Katie Floyd on the intentional lack of Apple Watch features
Personally, I find the lack of Facebook, Snapchat and most of Google’s apps on the Apple Watch fantastic. Our phones are with us all the time. No one want’s to miss that urgent call or message. But having these devices with us all the time means that any time we have a few extra seconds we can check email, browse the web, see what’s happening on Facebook, catch up on Twitter or any of a number of other things. Have 30 seconds in the checkout line, pull out the iPhone. That’s fine, but it’s also a little mind-numbing.
This is a different spin on the theory that the Watch is pretty limited in what it can do. In fact, that is specifically the sentiment Floyd is trying to combat. And what she is saying is not completely wrong, there is a niceness to knowing the only notifications I see are important ones, but of course this is how a person’s iPhone could be setup as well. The Watch is a great a companion device, and when used in the manor Floyd describes, it’s just fine, except not for a starting price of $350.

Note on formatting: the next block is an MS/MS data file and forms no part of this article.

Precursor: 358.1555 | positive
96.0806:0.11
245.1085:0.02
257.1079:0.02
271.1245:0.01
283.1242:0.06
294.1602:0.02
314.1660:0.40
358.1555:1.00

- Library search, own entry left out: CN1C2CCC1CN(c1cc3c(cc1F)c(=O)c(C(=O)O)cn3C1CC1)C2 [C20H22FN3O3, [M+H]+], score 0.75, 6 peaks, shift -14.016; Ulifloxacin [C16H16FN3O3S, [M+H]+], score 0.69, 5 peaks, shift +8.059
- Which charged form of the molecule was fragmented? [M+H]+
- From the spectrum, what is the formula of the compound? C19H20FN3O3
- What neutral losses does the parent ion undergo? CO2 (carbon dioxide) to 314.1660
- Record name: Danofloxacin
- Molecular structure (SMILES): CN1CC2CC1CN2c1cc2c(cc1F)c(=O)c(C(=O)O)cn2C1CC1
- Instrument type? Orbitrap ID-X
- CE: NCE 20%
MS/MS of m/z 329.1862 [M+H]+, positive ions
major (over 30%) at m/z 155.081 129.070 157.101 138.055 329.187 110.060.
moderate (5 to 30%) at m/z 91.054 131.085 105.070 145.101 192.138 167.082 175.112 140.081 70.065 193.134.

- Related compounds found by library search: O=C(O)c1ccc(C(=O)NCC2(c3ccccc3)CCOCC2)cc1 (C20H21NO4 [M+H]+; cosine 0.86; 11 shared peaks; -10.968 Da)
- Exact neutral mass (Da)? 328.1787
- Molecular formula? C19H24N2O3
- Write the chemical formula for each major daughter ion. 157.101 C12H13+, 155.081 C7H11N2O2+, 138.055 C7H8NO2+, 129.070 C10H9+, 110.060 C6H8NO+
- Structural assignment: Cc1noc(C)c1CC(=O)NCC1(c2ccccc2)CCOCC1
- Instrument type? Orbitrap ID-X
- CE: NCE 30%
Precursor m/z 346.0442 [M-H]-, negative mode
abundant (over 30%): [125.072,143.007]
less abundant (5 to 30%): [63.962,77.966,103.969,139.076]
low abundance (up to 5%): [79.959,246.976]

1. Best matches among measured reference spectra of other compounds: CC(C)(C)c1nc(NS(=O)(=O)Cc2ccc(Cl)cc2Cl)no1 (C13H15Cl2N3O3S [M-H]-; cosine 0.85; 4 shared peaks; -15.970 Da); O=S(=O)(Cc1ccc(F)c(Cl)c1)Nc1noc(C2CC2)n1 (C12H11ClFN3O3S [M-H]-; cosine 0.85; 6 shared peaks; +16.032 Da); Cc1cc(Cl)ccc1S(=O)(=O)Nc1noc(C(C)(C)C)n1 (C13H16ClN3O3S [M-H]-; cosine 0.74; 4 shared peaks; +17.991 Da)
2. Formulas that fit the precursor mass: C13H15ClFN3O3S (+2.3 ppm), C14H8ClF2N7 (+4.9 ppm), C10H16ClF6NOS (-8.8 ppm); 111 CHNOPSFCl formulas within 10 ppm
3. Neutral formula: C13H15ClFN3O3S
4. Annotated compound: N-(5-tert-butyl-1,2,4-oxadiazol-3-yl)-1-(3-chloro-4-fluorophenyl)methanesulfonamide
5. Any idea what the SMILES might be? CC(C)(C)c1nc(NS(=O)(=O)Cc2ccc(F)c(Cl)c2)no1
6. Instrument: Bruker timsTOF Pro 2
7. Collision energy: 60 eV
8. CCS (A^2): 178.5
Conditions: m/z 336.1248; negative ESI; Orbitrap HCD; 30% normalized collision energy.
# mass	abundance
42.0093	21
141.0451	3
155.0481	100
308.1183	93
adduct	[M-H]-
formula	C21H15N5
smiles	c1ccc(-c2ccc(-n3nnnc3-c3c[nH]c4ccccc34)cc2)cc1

That is where the limitations burst through. Whenever people see my Watch they almost immediately start asking questions about it. My summarized response is always the same, “the things it does, it does well, but there are too many things it doesn’t do.” In order to do most of what it can do at it needs an iPhone to pair with. The entry level iPhone 6, or 6 Plus has a (subsidized) price at least $50 cheaper than the cheapest Apple watch. It’s nearly impossible to think of another scenario where an optional add-on device, that can’t function without the original cost almost as much, or more than the original device.
When people ask me if they should get an Watch I tell them there are three questions to answer. (1) Do you have an iPhone? If not, it’s completely useless. (2) Do you wear a watch everyday currently? If yes, then this is probably an improvement. (3) Do you have cash to burn? If you don’t, save your money for a future revision.
It’s a well designed device. It’s surprisingly comfortable, and the fitness tracker is great. Being able to send text messages from it, or read text messages from it is sometimes convenient. But the times where you really want to take advantage of Siri, like while driving, it fails miserably. More powerful third party apps should make a big difference down the road, but for now the lack of functionality is a bug, not a feature.
I can see the Watch (or a similar device) being the future of tech, it’s just not the present, at least in it’s existing form.